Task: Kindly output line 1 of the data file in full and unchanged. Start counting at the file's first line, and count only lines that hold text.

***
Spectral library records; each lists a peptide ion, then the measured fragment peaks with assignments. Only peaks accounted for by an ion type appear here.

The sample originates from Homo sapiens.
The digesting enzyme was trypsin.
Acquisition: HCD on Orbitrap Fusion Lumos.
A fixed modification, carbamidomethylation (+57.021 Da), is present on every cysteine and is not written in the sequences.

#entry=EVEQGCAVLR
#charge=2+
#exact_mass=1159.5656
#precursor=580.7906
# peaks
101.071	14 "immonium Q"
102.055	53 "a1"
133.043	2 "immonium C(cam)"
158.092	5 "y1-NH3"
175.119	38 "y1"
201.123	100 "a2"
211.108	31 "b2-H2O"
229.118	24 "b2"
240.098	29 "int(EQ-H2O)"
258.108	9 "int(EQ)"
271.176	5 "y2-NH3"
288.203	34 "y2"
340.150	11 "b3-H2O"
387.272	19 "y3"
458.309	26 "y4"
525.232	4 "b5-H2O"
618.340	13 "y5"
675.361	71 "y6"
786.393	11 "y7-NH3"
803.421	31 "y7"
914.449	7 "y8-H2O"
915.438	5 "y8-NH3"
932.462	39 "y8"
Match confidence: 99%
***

Spectral library records; each lists a peptide ion, then the measured fragment peaks with assignments. Only peaks accounted for by an ion type appear here.